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Trade Management
By: From the Global-View Hlep Forum


San Diego bobl 15:14 GMT October 24, 2008
Trade Management:

Before I begin discussion on trade sizing, management, and stops, let me say that Richard Dennis and Ed Seykota were phenominal traders. However, studying (I have the original Turtle Strategy trading manual and have studied with Ed) their methods must first begin by understanding that they were "trend following" systems, and by default have fixed mathematical formulas for trade and stop management.

I consider trade sizing, management, and stops all to be fluid dynamics, governed by the character of the market vehicle being traded. I usually begin by asking a (FX) trader..."how much do you risk per trade"? Almost 100% of them reply "I use a 30 pip stop" or whatever. Then I ask "for all FX crosses"? And they answer "yes". It's at this point I ask them... "so, you consider the movement of say EUR/JPY to be similar or equal to USD/CHF"? Then they typically argue that 30 pips is all they can risk using 20:1 leverage or whatever.

The point is......EVERY cross has individual characteristics and trading patterns of behavior. One shoe does NOT fit all. So, the first job of the trader once he decides to take a trade is to define EXACTLY what his/her risk is going to be for that cross.

Here is one method to individually and logically to define that number. It is simply this:
1) take the average TRUE range of the pair for the previous 30 trading days (add 30 individual days of true range, and divide that number by 30)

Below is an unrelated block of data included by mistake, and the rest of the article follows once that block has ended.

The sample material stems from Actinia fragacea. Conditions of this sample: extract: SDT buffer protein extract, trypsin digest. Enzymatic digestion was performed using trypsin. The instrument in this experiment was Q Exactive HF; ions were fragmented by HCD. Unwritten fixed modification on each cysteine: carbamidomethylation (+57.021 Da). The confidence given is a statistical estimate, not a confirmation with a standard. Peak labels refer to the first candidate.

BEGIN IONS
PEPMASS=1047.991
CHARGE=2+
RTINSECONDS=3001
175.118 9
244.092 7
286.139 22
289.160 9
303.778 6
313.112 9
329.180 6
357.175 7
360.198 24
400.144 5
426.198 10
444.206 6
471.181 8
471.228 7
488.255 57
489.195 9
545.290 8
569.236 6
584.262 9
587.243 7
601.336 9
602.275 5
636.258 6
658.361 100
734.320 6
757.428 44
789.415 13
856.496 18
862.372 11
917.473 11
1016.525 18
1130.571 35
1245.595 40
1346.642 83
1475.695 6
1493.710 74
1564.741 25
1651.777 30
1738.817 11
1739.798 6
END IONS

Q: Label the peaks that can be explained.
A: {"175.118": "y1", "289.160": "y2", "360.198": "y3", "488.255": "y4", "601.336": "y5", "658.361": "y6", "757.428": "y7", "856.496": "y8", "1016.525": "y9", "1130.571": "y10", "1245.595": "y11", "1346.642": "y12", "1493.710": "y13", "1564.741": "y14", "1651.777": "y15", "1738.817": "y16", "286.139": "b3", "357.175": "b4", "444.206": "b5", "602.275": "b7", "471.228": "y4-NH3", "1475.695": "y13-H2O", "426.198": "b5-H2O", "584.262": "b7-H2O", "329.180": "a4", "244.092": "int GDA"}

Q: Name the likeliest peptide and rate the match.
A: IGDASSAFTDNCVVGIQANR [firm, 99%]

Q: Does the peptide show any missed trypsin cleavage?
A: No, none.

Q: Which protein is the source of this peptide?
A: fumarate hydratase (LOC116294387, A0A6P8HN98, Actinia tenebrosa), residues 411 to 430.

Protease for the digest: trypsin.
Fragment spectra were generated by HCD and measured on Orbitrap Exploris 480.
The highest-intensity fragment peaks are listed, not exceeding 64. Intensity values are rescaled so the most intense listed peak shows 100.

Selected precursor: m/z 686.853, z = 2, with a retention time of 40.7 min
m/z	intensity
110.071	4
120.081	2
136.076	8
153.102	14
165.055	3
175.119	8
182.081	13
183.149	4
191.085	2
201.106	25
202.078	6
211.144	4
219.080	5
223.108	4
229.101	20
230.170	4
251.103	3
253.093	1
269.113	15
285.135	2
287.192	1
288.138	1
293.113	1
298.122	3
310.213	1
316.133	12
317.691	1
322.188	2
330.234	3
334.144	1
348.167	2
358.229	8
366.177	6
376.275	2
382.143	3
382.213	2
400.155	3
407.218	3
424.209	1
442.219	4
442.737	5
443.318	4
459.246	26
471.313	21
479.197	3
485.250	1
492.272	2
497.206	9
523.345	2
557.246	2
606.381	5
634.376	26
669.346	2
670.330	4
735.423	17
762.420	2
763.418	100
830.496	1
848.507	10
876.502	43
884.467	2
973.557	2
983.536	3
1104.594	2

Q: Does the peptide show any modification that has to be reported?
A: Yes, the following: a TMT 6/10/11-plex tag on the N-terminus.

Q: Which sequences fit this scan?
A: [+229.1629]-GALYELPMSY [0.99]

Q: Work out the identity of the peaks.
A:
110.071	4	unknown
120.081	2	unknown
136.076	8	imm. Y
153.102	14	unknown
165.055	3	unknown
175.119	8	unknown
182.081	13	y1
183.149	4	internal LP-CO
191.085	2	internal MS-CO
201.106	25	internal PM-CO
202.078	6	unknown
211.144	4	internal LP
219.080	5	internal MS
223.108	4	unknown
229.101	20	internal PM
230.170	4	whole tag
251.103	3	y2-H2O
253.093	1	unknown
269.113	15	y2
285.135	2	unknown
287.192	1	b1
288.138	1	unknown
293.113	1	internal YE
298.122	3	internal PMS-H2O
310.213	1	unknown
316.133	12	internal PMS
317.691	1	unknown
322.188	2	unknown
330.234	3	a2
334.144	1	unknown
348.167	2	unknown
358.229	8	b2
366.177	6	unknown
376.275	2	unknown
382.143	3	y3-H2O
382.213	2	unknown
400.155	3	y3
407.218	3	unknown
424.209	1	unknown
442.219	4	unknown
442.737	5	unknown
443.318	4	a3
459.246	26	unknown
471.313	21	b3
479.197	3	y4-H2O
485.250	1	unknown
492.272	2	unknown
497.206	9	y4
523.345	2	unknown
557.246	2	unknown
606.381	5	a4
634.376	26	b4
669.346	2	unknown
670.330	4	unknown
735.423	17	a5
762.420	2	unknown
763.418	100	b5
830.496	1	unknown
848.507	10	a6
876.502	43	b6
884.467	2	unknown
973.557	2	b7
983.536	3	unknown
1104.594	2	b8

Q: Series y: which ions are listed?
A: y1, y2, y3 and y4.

2) that will give you a number that best represents the true character of the pair in the previous 30 sessions.
3) I take that average number, divide it by 3, and that gives me a realistic level of give the trade enough room so that noise doesn't take you out, and you don't have a probability of a major hit to your account if it moves against you.
4) Example........ average true range is 150 pips; divided by 3, that equals 50 pips. 50 pips becomes your absolute max risk.

There are caveats to this, and I'll mention a couple, but that alone is a consistant means to define and limit risk. First caveat is that the larger the risk number, the smaller the trade size. You must always consider if the stop is hit, how much in percentage terms is the damage to your account. If it more than your basic rule (2-4% risk max per position or theme), then you DO NOT take the trade OR you find a definitive chart point of support or resistance, and adjust your stop to that level. You must learn basics of patterns, support/ resistance and the meanings/value of moving averages and trendlines. Use these in their simplist terms.

Another thought that usually proves true....... good trades have a tendency to go your way early on. If you open a trade, and it immediately works against you and keeps going away from you, then sometimes it's obvious some other information is in the market, and exiting early could be wise. But, this should be done only sparingly.